Brian currently serves as the Associate Dean of Faculty, Research, and Graduate Studies for the College of Arts & Sciences and Professor of Forest Ecology in the Department of Environmental and Plant Biology at Ohio University. His area of research is broadly defined as forest ecology, with a focus on eastern hardwood forest ecosystems. Specifically, he has worked in the areas of tree reproductive ecology, forest stand dynamics, disturbance history reconstruction, fire ecology, understory community dynamics, invasive species ecology, mine land reclamation, and restoration ecology.

In his spare time, Brian is a furniture and cabinetry woodworker, avid motorcyclist, and pursuer of many outdoor activities including fly-fishing, canoeing, hiking, and camping.

Gregory Miller, Ph.D., Carrollton, OH

A lifelong interest in restoring the American chestnut brought Gregory to TACF.

Gregory is the proprietor of Empire Chestnut Company, which is comprised of commercial chestnut orchards and a chestnut nursery. The business started as a hobby of his late father, Jay Miller, but eventually grew beyond the level of enthusiast. In 2010, Along with four other chestnut growers, Gregory formed Route 9 Cooperative, an agricultural cooperative of which he serves as president, to pack and market their chestnut crops.

Gregory has served as President and as a board member of the Northern Nut Growers Association.  He is a member of the Chestnut Growers of America and hosted their Annual Meeting in 2009.

David W. Morris, Chelsea, AL

The singularity of purpose, emphasis on sound science, and a realistic view of the long time frame required for restoration convinced David that TACF was a noble and worthy effort to join.

David retired in 2014 after more than 38 years with a Fortune 500 company. His most recent position was managing an earth science and environmental engineering department.  Prior to that, he worked in the corporate research and development group, supervising the water and ecological studies research program. He is a co-inventor on four patents related to environmental technology and site remediation.

Besides all things chestnut, David’s hobbies are beekeeping, hiking and woodworking. He enjoys repurposing reclaimed antique wood, especially chestnut, into useful items such as furniture.

Allen Nichols, Laurens, NY

Having parents that shared stories of the American chestnut from their parents and witnessing the death of the American elm, Allen wanted to join TACF when he discovered people were working to develop a blight resistant American chestnut.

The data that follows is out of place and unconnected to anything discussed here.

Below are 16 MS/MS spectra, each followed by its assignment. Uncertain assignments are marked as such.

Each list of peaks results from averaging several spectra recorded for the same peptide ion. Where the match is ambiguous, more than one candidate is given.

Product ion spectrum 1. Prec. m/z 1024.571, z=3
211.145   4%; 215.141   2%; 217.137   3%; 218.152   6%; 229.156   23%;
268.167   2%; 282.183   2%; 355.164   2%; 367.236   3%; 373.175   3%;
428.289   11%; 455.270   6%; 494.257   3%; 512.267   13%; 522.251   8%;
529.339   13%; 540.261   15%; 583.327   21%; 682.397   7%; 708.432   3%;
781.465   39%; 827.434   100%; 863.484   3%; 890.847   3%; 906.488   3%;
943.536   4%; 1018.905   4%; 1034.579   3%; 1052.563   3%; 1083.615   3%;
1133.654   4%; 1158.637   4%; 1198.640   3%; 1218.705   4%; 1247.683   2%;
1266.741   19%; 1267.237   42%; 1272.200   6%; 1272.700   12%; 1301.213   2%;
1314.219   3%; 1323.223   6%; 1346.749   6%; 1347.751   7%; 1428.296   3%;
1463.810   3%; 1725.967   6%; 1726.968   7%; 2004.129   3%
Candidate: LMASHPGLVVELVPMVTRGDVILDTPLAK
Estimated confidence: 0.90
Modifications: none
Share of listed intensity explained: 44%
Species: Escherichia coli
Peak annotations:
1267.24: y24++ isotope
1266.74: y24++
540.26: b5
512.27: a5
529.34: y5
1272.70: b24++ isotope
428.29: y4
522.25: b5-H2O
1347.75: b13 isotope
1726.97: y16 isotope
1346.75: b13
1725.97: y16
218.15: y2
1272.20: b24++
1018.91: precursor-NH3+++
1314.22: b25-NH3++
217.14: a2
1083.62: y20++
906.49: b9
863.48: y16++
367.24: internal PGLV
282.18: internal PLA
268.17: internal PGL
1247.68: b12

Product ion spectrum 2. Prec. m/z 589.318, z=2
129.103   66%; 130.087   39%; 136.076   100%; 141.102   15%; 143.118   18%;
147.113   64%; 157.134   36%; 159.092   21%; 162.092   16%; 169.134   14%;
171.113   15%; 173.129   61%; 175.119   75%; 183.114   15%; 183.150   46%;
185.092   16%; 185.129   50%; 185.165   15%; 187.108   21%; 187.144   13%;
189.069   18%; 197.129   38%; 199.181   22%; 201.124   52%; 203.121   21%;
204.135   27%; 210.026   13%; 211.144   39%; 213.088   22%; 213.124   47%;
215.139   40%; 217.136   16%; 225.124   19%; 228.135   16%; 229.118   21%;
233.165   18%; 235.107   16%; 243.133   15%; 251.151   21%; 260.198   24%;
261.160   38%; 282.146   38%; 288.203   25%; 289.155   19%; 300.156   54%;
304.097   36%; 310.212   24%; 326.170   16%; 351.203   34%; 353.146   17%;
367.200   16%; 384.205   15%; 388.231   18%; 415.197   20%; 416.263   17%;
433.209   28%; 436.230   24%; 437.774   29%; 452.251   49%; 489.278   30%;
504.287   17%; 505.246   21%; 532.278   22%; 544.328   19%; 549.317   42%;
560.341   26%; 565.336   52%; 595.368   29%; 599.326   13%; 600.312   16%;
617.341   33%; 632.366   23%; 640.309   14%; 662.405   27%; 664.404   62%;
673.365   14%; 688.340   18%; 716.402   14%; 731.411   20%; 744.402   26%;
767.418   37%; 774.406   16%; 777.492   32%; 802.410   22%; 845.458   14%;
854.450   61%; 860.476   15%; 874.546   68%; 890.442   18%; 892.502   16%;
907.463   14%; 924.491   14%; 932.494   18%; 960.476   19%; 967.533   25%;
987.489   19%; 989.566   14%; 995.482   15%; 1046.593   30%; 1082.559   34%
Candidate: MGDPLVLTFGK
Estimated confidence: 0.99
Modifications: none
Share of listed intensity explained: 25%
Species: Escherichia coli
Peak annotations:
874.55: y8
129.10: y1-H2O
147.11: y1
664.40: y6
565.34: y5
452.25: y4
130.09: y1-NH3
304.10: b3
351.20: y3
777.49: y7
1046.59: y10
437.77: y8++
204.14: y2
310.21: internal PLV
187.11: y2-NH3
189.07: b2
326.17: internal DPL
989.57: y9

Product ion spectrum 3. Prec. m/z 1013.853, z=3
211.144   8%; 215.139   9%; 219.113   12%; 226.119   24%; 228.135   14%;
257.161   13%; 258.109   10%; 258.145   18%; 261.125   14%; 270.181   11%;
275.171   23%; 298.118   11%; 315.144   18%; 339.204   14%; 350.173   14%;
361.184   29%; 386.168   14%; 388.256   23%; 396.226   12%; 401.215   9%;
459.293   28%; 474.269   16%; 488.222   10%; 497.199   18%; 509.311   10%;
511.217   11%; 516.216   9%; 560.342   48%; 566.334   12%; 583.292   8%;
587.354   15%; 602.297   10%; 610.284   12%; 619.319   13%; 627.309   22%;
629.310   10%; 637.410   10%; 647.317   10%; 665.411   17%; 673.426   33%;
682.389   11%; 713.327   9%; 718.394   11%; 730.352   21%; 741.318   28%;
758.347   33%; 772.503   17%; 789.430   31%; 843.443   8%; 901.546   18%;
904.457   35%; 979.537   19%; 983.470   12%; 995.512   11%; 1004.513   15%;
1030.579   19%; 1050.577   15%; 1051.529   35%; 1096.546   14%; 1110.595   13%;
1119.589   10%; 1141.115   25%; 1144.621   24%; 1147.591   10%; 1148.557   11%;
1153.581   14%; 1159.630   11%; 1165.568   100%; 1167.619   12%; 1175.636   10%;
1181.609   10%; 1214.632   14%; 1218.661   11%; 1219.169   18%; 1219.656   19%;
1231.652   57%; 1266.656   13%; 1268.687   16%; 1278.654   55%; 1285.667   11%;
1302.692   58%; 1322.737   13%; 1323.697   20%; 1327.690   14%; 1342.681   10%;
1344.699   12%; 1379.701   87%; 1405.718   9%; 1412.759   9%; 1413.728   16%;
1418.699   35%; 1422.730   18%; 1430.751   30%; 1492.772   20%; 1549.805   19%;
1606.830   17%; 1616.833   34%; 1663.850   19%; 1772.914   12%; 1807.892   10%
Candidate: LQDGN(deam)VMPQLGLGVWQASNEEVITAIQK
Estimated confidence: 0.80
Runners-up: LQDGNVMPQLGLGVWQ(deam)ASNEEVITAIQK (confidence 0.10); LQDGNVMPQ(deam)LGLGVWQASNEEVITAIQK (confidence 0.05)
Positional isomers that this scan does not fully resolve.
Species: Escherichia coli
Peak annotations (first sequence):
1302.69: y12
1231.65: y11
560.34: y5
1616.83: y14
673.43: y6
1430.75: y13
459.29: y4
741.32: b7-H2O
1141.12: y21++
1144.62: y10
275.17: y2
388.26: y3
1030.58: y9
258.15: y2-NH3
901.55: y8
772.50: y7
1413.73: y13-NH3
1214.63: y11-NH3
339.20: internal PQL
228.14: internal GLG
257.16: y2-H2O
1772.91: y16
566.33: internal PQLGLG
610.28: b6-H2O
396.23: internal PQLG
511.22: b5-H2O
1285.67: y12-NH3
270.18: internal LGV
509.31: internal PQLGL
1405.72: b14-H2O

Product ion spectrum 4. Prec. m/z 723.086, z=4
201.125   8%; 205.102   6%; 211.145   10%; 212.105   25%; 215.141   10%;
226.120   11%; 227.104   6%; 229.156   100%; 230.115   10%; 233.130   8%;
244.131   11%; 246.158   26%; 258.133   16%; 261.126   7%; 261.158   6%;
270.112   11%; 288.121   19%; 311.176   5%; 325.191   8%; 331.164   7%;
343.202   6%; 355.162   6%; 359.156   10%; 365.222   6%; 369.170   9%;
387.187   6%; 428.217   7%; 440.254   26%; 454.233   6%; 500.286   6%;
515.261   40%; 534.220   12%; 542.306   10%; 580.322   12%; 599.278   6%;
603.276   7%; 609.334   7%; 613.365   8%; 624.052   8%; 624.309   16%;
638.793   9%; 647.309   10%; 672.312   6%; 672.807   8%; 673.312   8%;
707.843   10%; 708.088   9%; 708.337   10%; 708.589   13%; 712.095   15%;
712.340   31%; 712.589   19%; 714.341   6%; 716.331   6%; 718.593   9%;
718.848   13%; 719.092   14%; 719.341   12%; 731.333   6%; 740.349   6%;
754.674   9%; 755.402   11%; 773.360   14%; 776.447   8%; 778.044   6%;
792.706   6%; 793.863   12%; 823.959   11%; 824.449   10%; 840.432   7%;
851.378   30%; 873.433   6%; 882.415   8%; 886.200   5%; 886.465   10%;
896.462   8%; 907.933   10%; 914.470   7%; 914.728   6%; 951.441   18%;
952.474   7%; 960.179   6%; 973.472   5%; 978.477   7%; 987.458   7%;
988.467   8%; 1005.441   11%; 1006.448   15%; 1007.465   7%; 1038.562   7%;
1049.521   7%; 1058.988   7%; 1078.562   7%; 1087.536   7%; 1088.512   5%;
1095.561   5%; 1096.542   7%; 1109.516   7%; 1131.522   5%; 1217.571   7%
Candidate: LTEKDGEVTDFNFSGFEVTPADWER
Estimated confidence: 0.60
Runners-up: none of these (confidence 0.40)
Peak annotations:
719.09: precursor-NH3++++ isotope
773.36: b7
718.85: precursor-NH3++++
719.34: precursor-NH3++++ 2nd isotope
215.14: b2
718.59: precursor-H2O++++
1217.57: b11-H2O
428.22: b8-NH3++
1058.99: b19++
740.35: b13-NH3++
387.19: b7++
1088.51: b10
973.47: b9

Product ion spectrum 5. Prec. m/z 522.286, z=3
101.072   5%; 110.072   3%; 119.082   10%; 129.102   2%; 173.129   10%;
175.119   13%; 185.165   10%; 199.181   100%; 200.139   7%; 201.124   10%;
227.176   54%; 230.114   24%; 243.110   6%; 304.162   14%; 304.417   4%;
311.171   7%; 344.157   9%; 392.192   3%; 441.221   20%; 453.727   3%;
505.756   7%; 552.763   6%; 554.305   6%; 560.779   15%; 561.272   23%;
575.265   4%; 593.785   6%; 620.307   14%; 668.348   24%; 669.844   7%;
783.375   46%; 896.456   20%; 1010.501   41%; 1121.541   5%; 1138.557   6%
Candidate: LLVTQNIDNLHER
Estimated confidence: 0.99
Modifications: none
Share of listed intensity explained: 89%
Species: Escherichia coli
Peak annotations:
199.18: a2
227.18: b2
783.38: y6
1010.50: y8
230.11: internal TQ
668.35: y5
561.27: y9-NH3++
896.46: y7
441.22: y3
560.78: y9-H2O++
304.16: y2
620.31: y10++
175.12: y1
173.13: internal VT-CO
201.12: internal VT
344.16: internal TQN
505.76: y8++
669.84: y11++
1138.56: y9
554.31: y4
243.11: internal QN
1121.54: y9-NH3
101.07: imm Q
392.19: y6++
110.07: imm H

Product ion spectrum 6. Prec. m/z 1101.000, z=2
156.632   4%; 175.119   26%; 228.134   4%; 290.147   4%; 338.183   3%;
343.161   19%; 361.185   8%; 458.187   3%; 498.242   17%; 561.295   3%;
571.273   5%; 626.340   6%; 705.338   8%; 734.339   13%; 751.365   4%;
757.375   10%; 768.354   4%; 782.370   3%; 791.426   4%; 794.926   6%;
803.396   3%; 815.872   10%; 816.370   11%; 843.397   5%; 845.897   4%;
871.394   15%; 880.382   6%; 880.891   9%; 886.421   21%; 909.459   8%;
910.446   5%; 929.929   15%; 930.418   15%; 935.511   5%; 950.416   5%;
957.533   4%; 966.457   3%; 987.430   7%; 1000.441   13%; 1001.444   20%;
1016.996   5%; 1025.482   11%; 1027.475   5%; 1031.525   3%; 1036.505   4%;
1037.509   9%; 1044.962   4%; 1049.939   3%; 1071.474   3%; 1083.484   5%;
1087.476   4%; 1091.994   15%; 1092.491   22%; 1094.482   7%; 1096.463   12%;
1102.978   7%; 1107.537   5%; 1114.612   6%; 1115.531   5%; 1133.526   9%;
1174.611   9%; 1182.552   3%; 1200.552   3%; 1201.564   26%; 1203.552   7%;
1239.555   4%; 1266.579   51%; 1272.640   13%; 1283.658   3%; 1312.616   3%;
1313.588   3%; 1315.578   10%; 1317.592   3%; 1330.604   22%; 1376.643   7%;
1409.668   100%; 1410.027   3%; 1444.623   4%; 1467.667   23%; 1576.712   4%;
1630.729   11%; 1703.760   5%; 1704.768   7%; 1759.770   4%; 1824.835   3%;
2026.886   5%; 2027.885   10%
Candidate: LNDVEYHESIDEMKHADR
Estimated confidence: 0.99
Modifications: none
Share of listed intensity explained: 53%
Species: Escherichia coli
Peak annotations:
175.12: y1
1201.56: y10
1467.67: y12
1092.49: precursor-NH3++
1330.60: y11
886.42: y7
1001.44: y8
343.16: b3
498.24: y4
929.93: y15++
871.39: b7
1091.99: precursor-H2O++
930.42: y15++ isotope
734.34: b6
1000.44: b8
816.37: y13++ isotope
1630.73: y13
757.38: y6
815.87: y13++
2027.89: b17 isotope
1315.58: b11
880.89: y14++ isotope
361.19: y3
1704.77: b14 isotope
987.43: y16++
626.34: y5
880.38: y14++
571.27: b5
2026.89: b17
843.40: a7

Allen was a lineman for New York State Electric & Gas for 35 years. His degree in Biology from SUNY Oneonta fuels his interest in grafting and chestnut restoration.

Allen enjoys the outdoors and observing wildlife. He is also a competitive marathon canoe racer, having won two national titles and completing the General Clinton Canoe Regatta, a one day 70 mile race, more than 20 times. His most memorable finish, winning the mixed amateur race with his daughter. Allen has also had two wins in his class at the Adirondack Classic, a three day 90 mile race in the Adirondack Mountains.

Z. Cartter Patten III, Chattanooga, TN

Cartter’s interest in the American chestnut dates back nearly 70 years from seeing the trees sprout from their roots. The proactive nature of TACF is what attracted him to the organization.

Cartter has worked over 40 years in the Registered Investment Advisory firms he founded. Currently, he is President of the Patten Group. Because of his interest in land, his nonprofit work started with a land trust and spread to other green groups. Cartter is particularly proud of his work in the North Chickamauga Creek Watershed north of downtown Chattanooga.

Cartter’s hobbies include wilderness canoeing, collecting camellias, and fly fishing.  He has canoed three rivers above the Arctic Circle in Canada.

Brian Perkins, Ph.D., Wallback, WV

The mission of TACF and the thought of that mission being fulfilled is what led Brian to become involved.

Brian is an assistant professor at Glenville State College, where he teaches a wide variety of forestry classes.

In his spare time, Brian enjoys gardening, fishing, hiking, and numerous other forms of outdoor recreation.

Tim Phelps, Brentwood, TN

Tim first learned about TACF during college while writing a paper for a forest pests class. He wanted to be a part of a group whose passion and dedication were directed toward the restoration of one tree species.
Tim is currently the Forestry Communications and Outreach Unit Leader for the Tennessee Department of Agriculture, Division of Forestry.  He is responsible for public and media relations, the general promotion of forestry as a discipline, and the role the Division plays in conserving, protecting, and enhancing the forest resources of Tennessee. Prior to his current position, he spent eight years at Penn State University as a Senior Research Technologist focused on forest genetics and serving as an instructor of forest dendrology. His research was primarily associated with the restoration of the American chestnut tree (silviculture and breeding aspects), tree improvement of central hardwoods, and Christmas trees.